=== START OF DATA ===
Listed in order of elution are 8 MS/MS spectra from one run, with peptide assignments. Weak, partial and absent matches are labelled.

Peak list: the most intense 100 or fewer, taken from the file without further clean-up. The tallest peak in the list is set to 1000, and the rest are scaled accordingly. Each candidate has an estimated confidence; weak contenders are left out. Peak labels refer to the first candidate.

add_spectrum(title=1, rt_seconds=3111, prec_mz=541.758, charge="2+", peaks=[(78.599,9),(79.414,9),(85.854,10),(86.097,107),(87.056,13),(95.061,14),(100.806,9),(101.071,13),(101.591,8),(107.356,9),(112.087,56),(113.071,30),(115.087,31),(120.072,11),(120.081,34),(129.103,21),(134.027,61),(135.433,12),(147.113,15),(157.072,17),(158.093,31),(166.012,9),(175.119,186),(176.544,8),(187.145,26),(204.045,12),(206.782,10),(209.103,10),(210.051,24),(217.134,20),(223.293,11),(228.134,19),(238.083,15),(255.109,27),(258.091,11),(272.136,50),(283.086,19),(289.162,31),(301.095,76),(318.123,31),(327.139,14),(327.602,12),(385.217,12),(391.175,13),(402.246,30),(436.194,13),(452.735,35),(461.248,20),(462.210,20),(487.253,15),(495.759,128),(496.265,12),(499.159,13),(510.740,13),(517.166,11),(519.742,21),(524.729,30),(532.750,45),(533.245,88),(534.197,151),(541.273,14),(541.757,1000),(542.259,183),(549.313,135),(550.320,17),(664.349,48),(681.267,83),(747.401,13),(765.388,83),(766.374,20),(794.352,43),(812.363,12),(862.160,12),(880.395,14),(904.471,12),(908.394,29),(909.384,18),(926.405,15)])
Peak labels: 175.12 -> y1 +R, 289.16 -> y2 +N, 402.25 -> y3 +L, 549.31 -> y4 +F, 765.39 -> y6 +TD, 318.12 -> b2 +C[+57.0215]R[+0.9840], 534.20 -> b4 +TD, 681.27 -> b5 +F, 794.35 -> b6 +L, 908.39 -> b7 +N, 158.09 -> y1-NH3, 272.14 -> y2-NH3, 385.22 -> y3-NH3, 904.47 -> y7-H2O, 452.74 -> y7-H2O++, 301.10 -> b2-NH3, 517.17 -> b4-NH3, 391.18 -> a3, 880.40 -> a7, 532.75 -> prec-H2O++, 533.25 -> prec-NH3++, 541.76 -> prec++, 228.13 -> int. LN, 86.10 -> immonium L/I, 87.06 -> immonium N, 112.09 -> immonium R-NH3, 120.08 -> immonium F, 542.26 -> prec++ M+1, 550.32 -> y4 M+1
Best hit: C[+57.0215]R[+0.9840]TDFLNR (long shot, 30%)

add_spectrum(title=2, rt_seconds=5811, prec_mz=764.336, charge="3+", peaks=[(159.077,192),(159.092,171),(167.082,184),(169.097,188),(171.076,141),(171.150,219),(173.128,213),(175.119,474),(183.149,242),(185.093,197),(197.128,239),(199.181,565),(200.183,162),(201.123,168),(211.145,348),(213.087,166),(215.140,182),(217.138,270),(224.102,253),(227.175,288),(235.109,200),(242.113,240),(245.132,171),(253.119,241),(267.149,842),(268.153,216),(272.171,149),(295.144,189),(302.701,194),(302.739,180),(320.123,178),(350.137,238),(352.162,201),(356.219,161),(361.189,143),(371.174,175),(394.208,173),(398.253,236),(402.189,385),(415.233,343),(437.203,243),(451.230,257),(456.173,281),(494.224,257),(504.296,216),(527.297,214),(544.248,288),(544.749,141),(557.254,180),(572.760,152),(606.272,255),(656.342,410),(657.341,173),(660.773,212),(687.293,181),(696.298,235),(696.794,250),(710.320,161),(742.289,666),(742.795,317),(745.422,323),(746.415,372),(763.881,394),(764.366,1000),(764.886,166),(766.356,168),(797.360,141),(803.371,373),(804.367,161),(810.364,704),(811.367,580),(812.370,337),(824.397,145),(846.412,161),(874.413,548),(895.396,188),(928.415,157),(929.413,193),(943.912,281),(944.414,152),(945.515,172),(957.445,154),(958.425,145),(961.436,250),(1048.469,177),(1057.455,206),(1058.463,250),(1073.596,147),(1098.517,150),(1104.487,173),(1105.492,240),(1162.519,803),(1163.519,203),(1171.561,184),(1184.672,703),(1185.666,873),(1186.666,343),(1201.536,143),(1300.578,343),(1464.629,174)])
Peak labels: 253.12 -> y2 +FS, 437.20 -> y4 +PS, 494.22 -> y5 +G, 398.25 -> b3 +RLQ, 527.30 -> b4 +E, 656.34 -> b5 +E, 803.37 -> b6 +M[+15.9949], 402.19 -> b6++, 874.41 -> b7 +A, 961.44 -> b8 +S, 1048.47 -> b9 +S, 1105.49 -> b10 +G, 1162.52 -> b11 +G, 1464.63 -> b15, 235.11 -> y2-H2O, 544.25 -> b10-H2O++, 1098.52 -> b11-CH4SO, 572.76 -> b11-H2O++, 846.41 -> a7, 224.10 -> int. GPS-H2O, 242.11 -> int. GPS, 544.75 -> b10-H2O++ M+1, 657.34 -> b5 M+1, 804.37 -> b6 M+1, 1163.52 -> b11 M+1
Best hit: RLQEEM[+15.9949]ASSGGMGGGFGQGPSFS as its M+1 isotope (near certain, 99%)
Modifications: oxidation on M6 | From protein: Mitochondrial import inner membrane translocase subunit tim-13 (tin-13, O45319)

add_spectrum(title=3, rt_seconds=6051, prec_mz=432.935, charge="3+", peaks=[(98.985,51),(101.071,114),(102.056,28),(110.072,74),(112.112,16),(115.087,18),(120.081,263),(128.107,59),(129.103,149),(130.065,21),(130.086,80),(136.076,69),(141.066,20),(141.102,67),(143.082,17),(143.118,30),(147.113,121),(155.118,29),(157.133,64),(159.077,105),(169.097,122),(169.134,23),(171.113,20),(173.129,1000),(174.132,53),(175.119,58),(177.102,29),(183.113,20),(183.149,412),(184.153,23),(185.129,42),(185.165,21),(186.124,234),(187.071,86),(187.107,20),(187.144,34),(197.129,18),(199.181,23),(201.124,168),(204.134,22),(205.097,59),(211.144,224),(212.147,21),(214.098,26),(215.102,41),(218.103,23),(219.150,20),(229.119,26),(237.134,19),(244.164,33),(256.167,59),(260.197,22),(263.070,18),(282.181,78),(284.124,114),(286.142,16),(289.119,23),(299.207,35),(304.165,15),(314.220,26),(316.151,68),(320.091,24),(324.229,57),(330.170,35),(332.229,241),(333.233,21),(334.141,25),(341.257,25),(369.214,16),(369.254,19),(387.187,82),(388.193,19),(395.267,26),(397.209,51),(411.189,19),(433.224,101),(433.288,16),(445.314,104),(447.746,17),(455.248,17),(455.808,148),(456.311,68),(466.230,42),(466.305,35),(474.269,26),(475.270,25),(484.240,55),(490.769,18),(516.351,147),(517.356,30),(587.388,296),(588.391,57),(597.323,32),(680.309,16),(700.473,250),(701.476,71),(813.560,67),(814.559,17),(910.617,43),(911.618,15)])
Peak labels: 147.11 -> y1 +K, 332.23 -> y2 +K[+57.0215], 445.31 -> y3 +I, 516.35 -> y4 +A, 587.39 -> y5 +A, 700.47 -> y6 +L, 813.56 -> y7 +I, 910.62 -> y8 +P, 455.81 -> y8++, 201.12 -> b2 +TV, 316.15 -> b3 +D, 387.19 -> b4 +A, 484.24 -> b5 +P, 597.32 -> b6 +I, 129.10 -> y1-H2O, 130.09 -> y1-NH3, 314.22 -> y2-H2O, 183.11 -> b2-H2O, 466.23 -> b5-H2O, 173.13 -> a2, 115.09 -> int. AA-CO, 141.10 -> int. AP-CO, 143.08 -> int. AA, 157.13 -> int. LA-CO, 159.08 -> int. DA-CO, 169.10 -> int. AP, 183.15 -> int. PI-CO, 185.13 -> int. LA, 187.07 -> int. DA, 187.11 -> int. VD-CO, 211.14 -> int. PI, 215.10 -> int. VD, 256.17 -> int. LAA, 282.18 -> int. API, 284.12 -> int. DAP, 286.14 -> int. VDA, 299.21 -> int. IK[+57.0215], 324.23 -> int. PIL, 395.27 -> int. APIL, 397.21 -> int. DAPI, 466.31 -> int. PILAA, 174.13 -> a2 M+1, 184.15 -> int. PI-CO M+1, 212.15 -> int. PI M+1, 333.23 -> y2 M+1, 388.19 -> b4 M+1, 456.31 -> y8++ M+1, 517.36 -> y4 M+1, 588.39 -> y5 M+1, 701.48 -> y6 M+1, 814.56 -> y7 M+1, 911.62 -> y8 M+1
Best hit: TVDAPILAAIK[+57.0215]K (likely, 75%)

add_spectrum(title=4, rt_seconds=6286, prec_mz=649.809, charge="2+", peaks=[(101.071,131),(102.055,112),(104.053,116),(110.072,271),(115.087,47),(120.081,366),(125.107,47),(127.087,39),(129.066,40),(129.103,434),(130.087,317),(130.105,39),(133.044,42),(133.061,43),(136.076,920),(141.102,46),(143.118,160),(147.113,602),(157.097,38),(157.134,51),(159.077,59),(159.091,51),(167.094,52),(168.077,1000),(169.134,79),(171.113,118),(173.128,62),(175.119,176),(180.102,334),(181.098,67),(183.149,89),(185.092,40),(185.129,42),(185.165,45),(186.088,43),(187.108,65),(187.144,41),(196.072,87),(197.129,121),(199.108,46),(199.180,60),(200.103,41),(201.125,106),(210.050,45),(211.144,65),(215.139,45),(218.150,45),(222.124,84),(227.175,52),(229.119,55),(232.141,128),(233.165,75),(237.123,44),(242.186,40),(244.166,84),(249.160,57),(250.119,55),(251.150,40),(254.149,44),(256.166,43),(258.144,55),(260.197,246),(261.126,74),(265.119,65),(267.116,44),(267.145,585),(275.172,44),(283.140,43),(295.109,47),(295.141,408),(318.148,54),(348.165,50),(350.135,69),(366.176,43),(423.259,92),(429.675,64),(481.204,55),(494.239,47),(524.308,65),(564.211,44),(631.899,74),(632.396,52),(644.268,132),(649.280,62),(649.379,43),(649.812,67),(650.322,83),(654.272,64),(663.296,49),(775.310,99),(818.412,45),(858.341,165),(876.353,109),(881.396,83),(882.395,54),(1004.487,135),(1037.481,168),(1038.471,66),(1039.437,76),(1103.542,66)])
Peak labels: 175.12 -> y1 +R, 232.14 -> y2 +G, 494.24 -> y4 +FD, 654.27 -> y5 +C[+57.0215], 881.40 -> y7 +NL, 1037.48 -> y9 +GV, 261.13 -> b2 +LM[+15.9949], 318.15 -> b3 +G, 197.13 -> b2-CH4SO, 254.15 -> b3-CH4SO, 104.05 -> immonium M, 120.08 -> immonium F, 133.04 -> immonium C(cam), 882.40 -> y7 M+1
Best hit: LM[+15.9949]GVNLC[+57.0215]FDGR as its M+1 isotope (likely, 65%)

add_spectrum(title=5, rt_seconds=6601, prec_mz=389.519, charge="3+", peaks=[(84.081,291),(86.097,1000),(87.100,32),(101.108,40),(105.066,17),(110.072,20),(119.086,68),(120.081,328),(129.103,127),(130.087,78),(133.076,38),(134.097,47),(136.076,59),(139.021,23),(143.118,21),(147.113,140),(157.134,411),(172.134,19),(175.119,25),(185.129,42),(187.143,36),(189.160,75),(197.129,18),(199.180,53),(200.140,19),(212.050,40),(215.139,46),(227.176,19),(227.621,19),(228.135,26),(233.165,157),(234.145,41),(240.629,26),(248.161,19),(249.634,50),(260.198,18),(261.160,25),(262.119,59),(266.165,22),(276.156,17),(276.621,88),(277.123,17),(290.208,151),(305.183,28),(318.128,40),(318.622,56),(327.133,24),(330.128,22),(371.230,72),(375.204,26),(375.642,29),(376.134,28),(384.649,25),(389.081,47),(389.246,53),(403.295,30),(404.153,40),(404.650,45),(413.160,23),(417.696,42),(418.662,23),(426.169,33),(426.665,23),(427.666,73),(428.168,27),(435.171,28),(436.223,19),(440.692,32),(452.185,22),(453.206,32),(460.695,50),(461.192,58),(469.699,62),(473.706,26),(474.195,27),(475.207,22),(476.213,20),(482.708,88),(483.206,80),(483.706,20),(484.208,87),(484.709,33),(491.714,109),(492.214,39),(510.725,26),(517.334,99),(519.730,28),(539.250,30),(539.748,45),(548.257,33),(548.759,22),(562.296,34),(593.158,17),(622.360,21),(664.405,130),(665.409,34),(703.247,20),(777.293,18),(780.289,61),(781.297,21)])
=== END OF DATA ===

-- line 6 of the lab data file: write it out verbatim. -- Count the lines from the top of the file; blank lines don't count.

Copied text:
add_spectrum(title=2, rt_seconds=5811, prec_mz=764.336, charge="3+", peaks=[(159.077,192),(159.092,171),(167.082,184),(169.097,188),(171.076,141),(171.150,219),(173.128,213),(175.119,474),(183.149,242),(185.093,197),(197.128,239),(199.181,565),(200.183,162),(201.123,168),(211.145,348),(213.087,166),(215.140,182),(217.138,270),(224.102,253),(227.175,288),(235.109,200),(242.113,240),(245.132,171),(253.119,241),(267.149,842),(268.153,216),(272.171,149),(295.144,189),(302.701,194),(302.739,180),(320.123,178),(350.137,238),(352.162,201),(356.219,161),(361.189,143),(371.174,175),(394.208,173),(398.253,236),(402.189,385),(415.233,343),(437.203,243),(451.230,257),(456.173,281),(494.224,257),(504.296,216),(527.297,214),(544.248,288),(544.749,141),(557.254,180),(572.760,152),(606.272,255),(656.342,410),(657.341,173),(660.773,212),(687.293,181),(696.298,235),(696.794,250),(710.320,161),(742.289,666),(742.795,317),(745.422,323),(746.415,372),(763.881,394),(764.366,1000),(764.886,166),(766.356,168),(797.360,141),(803.371,373),(804.367,161),(810.364,704),(811.367,580),(812.370,337),(824.397,145),(846.412,161),(874.413,548),(895.396,188),(928.415,157),(929.413,193),(943.912,281),(944.414,152),(945.515,172),(957.445,154),(958.425,145),(961.436,250),(1048.469,177),(1057.455,206),(1058.463,250),(1073.596,147),(1098.517,150),(1104.487,173),(1105.492,240),(1162.519,803),(1163.519,203),(1171.561,184),(1184.672,703),(1185.666,873),(1186.666,343),(1201.536,143),(1300.578,343),(1464.629,174)])